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Imagine for a moment the following conversation. This conversation is one that has happened for years around water coolers. But now you have wonder if in fact there are ulterior motives to that accidental or apparently forgetting your phone in a conference room.
“Have you noticed recently that Bob leaves his phone everywhere a lot? As in yesterday I found it propped up in the conference room. The day before that it was sitting by the water cooler. Anyway if it were anyone else I wouldn’t care but Bob always seems to know what is going on. So it makes me nervous.” Disembodied voice number 1.
“Bob does seem to always know what is going on.” Disembodied voice number 2.
The concept of personal cloud is intriguing. Your devices connected in a way that benefits what you need at any specific time. The reality of Bob’s personal cloud in this case is more a security issue then a sit around the table and talk about it issue. Is there a line where leaving your device isn’t’ simply being forgetful?
If you see a phone left in the room you do have to wonder. Which got me thinking about what else you have to worry about. Smart pens can record audio natively on the device. Some of the newer Smart pens actually uses the audio recording of the device it is connected to (iPad, iPhone, Android Tablet, Laptop) to record and store audio. Video pens record HD video – again right on the device. They aren’t bugs in the sense that it’s native recording with no transmission. It is a great boon and a new security risk. If you see Bob’s phone on the table, you have to wonder if Bob is actually still in the meeting, listening. After all he always seems to know what is going on.
Your personal or company provided device can quickly become a location based listening service. By location based it means wherever you are at the time the recording starts. The company or anyone who hijacks your phone can use it to listen to what you are talking about, virtually 100% of the time. Using the Smart pen or any other remote device you can easily see what is going on. You can even use your phone to transmit to your watch using some of the new Smart watch applications.
From a “need” perspective this ability to create an audio recording of a meeting this is great. With products such as LiveScribe and other devices there are even great supporting cloud services. You can quickly and easily record your meeting, add notes and publish it on the service. It takes less than 5 minutes to get everything settled and shared via the cloud services. I’ve found that people actually like having notes to review post meeting and having both the written and audio notes makes a significant impact.
Of course this new technology can create behavior problems. Is it wrong to smash a phone left in a conference room? Most likely that is overkill. You should however remove items left in the conference room and place them outside the room, just to be careful. Its always a good idea to reduce the number of leaks possible by as many portable devices left “by accident” in the conference room. PS, while you are removing devices make sure the video teleconference system isn’t on with the in the room monitor shut off.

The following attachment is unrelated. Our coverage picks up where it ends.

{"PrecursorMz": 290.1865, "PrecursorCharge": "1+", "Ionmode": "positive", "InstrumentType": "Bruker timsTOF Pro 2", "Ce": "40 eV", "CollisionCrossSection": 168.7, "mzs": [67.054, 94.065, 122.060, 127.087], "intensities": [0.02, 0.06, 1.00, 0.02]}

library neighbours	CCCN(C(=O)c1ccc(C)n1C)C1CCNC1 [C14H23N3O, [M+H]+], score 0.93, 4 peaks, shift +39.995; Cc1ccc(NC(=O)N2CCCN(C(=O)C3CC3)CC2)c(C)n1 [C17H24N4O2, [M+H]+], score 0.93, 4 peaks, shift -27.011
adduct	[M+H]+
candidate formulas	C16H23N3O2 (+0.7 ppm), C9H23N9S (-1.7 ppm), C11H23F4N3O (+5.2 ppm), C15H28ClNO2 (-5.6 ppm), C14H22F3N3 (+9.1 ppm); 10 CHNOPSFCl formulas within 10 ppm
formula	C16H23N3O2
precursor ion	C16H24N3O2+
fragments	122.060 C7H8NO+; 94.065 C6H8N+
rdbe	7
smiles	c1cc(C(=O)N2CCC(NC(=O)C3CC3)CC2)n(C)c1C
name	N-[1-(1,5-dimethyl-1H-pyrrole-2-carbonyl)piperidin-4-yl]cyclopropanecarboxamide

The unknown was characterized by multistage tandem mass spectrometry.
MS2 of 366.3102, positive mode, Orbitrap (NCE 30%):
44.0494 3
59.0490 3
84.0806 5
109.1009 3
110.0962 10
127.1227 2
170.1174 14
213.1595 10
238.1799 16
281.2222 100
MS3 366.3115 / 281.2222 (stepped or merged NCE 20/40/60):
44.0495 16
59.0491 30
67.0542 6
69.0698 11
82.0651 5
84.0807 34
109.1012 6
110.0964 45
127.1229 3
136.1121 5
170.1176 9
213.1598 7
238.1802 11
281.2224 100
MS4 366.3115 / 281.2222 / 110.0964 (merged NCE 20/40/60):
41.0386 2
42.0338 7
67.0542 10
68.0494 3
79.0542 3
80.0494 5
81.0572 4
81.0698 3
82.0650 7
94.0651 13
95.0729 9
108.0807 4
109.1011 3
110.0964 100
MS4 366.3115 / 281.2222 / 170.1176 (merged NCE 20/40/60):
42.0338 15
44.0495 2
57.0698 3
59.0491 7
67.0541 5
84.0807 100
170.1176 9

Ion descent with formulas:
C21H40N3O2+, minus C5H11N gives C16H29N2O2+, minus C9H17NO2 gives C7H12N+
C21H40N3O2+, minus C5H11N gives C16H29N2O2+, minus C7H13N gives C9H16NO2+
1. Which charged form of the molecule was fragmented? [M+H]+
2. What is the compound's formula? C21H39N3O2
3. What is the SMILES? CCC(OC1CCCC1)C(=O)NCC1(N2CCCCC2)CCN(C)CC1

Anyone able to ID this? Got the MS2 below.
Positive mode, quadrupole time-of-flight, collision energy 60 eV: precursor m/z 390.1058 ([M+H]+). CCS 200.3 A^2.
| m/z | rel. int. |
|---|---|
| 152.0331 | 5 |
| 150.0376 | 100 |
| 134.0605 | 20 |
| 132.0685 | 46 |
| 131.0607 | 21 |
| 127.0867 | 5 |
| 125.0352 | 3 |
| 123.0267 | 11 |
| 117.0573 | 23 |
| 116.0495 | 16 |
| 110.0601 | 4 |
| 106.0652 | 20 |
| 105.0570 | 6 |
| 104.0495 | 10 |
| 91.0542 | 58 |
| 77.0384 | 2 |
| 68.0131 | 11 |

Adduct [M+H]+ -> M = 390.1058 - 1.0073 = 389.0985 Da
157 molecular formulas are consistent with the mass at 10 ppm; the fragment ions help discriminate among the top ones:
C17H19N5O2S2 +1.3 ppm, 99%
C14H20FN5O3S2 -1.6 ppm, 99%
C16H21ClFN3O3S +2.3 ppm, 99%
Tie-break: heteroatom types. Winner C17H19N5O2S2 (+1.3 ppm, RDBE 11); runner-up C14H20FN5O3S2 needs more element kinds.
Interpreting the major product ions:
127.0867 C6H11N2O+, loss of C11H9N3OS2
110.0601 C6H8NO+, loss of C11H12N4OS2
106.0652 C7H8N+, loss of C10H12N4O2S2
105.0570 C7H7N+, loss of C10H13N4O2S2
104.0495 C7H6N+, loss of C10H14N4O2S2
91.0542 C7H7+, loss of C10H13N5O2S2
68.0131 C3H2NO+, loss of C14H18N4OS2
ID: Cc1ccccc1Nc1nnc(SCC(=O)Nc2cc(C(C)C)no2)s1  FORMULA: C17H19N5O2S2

This isn’t an article designed to scare people into running around conference rooms picking up pens and phones and then chucking them out the window. This article is about your personal security. It is also to begin the conversation about the personal cloud and eventually personal cloud space. At some point as personal clouds expand there has to be a personal cloud space limit. Where does your cloud end?
By Scott Andersen
Scott works as a software architect and has been involved in IT projects over the past 17 years. Before that, Scott was a public school teacher in Bloomington Indiana.
(Image Source: Wikipedia)
Over the last couple of months, I have been discussing Software-Defined Networking (SDN) with data center professionals around the world. It seems that many people are still trying to figure out what SDN is really all about and how it will impact their business. With that in mind, I thought a two-minute introduction to SDN would be helpful to a lot of folks.
In contrast to traditional networking equipment, SDN decouples the logic that makes decisions about where the traffic is sent from the underlying system that forwards traffic to a given destination. This technology is disruptive because Cisco, Juniper and the other IT powerhouses have made a fortune by selling physical networking devices that contain pieces of proprietary software designed to perform the two functions in the same physical machine. When the logic that makes decisions about where the traffic is sent is removed and replaced with a single virtualized controller that centrally configures all network equipment, the expensive devices can be replaced with commodity servers causing a large shift in the business dynamics.
A case in point: rumor has it that Amazon would have reduced the size of a billion dollar order to Cisco to a mere $11 million after having started migration to SDN. Although this has all the makings of a fine fishing story, it does give a prime example of the magnitude the network industry will be going through.
SDN is largely driven by growing application density in data centers. As cloud computing brings about automation and self-service, the number of applications run in an average data center is expected to increase rapidly. Communication between all these applications currently involves a routing mechanism that does not enable direct connections, but rather involves climbing up and down a routing stack that makes a game of ping pong pale in comparison. SDN has been designed to remove the net from the ping pong table: since you no longer need the bounce, you can simply roll the ball directly to your friend. It’s easier, quicker and more economical.